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THE REUSE OF MATERIALS IN LATE ANTIQUITY

In the new or modified buildings in the south part of Ostia not only bricks, but also marble - including funeral inscriptions - was reused on a large scale. In the late fourth century an inscription and architectural elements from the guild-seat of the bakers, the location of which is not known, were reused in the Basilica di Pianabella. And during the 1938-1942 excavations it was noted that basalt blocks of streets had been removed.



A funeral inscription reused as drainage lid in the Domus del Protiro (V,II,4-5).
Photograph: Eric Taylor.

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A funeral inscription reused in a floor in the Domus del Protiro (V,II,4-5).
Photograph: Eric Taylor.

Of particular interest is the dispersion of the Fasti, the town records, that were kept until at least 175 AD. The fragments of the marble plaques that have been found were all reused, for the decoration of walls and floors. In the words of Raissa Calza, Guido Calza's wife, who was present during the 1938-1942 excavations: "Le lunghe lastre marmoree frantumate e disperse in seguito, furono nell'epoca tarda adoperate spesso come soglie di porte. Dopo il primo ritrovamento casuale si ebbe la premura di rimuovere ad ogni nuova scoperta le lisce lastre marmoree che servivano da soglie di case tarde per esaminarne il rovescio". All plaques seem to have been removed at the same time, and one place of discovery - the Edificio con Opus Sectile (III,VII,8) - suggests that this happened c. 400 AD. Two major concentrations of fragments have been found: on and near the Foro di Porta Marina (IV,VIII,1), near the beach, and on and to the south-west of the Forum. It is still not clear to which building they were originally attached.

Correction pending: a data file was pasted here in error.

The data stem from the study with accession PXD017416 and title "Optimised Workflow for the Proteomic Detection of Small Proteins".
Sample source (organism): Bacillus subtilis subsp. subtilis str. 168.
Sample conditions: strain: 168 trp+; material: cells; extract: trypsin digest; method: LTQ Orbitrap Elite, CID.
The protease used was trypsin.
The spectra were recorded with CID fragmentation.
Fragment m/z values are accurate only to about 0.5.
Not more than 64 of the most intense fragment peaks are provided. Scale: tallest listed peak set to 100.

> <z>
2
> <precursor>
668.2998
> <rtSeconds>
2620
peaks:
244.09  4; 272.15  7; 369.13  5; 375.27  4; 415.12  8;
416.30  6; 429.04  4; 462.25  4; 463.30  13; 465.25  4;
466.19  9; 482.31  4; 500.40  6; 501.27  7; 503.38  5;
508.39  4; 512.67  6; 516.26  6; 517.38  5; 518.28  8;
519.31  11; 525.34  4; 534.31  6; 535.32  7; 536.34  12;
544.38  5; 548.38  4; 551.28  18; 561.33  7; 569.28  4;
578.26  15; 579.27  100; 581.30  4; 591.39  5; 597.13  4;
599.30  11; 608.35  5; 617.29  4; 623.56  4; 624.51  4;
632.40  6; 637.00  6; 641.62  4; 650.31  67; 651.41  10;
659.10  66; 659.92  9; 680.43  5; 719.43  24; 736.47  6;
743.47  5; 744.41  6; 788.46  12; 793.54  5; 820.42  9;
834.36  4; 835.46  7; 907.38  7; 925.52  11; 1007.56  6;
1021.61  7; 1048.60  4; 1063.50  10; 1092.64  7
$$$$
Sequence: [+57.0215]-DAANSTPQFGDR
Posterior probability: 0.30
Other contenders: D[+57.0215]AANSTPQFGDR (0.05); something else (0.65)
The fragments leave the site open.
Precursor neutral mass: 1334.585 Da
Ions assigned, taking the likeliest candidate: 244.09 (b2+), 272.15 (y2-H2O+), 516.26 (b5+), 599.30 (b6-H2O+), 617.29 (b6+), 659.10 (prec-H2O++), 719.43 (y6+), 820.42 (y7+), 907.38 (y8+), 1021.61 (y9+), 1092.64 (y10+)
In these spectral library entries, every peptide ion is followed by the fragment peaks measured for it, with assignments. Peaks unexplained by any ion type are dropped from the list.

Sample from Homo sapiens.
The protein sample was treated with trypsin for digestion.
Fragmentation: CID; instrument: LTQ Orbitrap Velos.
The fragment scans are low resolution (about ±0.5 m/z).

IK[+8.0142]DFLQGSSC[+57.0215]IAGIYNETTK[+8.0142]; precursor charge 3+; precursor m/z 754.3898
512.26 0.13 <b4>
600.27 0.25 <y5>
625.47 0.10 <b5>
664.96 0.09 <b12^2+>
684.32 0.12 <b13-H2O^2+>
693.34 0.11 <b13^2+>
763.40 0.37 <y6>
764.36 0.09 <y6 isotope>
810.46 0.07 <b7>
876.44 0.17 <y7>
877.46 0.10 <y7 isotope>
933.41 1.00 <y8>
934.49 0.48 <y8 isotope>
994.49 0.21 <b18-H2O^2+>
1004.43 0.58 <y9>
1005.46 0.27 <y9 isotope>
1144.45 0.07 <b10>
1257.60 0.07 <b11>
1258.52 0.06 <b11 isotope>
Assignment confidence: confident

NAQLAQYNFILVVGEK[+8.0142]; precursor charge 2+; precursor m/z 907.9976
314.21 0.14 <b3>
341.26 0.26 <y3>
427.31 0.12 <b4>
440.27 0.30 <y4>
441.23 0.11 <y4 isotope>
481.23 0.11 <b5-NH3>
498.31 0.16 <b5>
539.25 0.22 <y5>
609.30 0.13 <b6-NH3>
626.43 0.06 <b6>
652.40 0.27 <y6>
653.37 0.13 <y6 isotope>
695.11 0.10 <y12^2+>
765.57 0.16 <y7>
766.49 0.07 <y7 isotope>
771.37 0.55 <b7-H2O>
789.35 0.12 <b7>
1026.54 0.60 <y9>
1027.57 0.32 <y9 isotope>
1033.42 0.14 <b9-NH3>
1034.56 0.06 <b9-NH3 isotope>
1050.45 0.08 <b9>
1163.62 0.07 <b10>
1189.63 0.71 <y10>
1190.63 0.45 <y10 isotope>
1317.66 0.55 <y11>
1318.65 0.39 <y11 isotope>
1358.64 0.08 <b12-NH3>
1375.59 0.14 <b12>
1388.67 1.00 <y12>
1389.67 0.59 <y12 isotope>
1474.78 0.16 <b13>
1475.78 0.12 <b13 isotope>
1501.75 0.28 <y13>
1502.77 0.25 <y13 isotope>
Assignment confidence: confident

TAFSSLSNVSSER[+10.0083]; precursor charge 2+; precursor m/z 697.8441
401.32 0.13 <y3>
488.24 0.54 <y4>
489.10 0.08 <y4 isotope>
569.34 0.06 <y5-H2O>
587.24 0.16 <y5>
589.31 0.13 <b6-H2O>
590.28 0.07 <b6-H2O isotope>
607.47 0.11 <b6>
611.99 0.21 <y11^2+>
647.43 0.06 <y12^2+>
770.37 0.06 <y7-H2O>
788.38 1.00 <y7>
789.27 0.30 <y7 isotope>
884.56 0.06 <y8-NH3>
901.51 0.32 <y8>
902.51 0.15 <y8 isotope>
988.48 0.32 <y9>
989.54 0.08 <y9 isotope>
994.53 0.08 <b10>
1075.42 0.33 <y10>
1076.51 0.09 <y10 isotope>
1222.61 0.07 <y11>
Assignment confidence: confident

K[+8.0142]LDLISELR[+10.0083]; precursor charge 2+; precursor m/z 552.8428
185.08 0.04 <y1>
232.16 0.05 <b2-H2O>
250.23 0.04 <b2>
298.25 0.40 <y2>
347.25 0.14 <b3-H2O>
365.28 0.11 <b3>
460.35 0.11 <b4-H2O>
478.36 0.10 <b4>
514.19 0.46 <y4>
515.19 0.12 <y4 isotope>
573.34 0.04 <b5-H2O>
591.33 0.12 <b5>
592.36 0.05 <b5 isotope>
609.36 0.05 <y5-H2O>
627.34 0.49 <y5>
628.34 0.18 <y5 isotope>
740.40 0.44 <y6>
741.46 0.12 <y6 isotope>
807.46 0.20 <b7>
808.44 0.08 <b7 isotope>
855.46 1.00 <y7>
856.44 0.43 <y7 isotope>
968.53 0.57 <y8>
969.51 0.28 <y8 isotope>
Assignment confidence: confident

Somewhat curious is the history of an altar, dedicated to Hercules, that was reused in the mithraeum of the Caseggiato di Diana. One corner was missing, and the builders of the mithraeum filled the gap with masonry. In the years 1938-1942 the missing fragment was found on the Cardo, to the south of the Forum. Apparently the altar had been damaged in antiquity and the two parts had become separated. The missing fragment could, in antiquity, not be found. As we have seen above, the Caseggiato di Diana seems to have been destroyed in the late third century, possibly by an earthquake. It is surprising that at such an early date damaged material was scattered over the city. Perhaps, therefore, the mithraeum was dug out after the destruction of the building and continued to be used. It would have become a perfect Mithraic cave.